In later years mechanisation of these manual efforts took place, the syphon machine being replaced by a small electrically-driven circular syphon tank. The output from the Bottling Stores in the days of hand filling was somewhere in the region of 500 dozen pints per day, then a considerable achievement.
Like other breweries the expansion of the business at Tadcaster depended upon transportation. On his way from York to Tadcaster Barnard describes how “a stream of drays numbering thirteen, came in sight and passed us on their way to York and the neighbouring towns”. John Smith’s brewery horses were indeed famous, not least when they went in procession to York on May Day to compete with others for prizes for the best turned out teams. They were, however, far from being show-pieces. The records show that there were dray deliveries as far afield as Pateley Bridge with many stiff gradients to be negotiated in between. Though the coming of railroads had done so much to ruin Tadcaster, they proved to be of great advantage to the expansion of the brewery. A special train of twenty-five trucks pulled out of Tadcaster for Sheffield several days a week. Before the brewery introduced its own mechanised transportation system the railway accounts, covering all classes of traffic through all sources, had reached £48,000 a year.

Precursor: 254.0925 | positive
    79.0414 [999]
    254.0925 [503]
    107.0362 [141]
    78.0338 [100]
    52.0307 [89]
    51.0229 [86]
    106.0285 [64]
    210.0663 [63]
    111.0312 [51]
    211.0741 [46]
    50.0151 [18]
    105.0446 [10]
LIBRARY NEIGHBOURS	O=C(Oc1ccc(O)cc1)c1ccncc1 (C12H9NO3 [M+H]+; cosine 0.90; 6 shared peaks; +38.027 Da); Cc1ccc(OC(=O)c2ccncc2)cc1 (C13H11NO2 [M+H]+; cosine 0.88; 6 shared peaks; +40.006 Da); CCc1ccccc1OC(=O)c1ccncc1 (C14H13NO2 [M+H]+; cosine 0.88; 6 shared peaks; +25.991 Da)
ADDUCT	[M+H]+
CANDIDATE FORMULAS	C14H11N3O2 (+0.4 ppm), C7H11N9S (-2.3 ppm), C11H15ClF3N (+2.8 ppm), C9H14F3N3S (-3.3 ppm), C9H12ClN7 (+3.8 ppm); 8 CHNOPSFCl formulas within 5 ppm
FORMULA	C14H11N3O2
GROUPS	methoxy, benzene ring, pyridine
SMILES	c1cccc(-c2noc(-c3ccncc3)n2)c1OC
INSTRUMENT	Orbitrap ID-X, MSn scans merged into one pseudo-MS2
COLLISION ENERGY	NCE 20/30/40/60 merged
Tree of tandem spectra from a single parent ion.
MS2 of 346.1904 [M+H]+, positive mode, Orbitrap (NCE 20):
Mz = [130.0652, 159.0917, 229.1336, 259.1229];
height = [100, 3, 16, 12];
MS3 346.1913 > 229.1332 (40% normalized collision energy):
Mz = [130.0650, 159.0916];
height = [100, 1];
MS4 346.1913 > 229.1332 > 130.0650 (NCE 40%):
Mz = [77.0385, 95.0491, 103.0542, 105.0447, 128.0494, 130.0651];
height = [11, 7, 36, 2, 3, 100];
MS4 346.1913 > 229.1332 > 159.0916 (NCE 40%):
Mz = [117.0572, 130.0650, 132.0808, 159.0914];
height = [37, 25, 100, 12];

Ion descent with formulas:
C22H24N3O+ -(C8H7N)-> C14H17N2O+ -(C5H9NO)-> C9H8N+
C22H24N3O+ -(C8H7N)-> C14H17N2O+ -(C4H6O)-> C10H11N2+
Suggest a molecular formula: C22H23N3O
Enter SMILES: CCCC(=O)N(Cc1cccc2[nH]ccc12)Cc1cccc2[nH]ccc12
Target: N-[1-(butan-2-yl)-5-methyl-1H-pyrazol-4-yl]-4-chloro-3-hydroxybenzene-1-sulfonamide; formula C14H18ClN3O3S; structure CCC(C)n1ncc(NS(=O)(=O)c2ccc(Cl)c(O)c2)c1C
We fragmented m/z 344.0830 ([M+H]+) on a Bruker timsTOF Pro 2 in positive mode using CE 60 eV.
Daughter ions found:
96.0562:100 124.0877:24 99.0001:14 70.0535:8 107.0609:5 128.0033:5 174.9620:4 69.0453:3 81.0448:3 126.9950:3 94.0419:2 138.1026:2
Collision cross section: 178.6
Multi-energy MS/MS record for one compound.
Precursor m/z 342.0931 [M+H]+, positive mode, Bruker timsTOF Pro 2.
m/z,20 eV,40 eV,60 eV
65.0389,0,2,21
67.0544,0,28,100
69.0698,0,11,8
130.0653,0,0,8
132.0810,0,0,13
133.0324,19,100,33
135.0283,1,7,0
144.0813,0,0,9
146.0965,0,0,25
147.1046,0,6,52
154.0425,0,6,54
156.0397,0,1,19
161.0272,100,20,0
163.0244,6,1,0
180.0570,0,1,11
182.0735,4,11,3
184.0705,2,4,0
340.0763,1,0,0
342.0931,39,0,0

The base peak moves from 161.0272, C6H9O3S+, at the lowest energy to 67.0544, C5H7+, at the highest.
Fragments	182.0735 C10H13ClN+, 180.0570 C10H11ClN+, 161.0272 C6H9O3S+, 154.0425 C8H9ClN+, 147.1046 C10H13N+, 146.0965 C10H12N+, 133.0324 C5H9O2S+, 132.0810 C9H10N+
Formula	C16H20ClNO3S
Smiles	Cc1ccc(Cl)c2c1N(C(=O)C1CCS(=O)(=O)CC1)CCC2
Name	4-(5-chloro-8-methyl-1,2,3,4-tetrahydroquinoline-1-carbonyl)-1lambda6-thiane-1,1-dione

The first hint of mechanisation was the acquisition of a Fowler steam traction engine reputed to have been first used for hauling stone from the quarries for the building of the new brewery. Later this machine dragged a train of three trailers between the brewery and the railway station - until the authorities complained of damage and the company directed their attention towards steam lorries which they introduced in 1911. In that year the brewery still owned over 250 horse and pair-horse drays did not go out of service until 1929. At the beginning of the first world war the company was running the first of its petrol driven lorries and these were taken over by the War Department together with some forty of the company horses. During that war, owing no doubt to the shortage of transport, the brewery tried water transportation. They chartered a barge named the “Rosa-Belle” to carry casks of beer from York to Sheffield in time for the Christmas trade, allowing ten days for the trip. She had barely left before the river flooded and the “Rosa-Belle” eventually tied up at her destination some time after the Christmas trade was finished.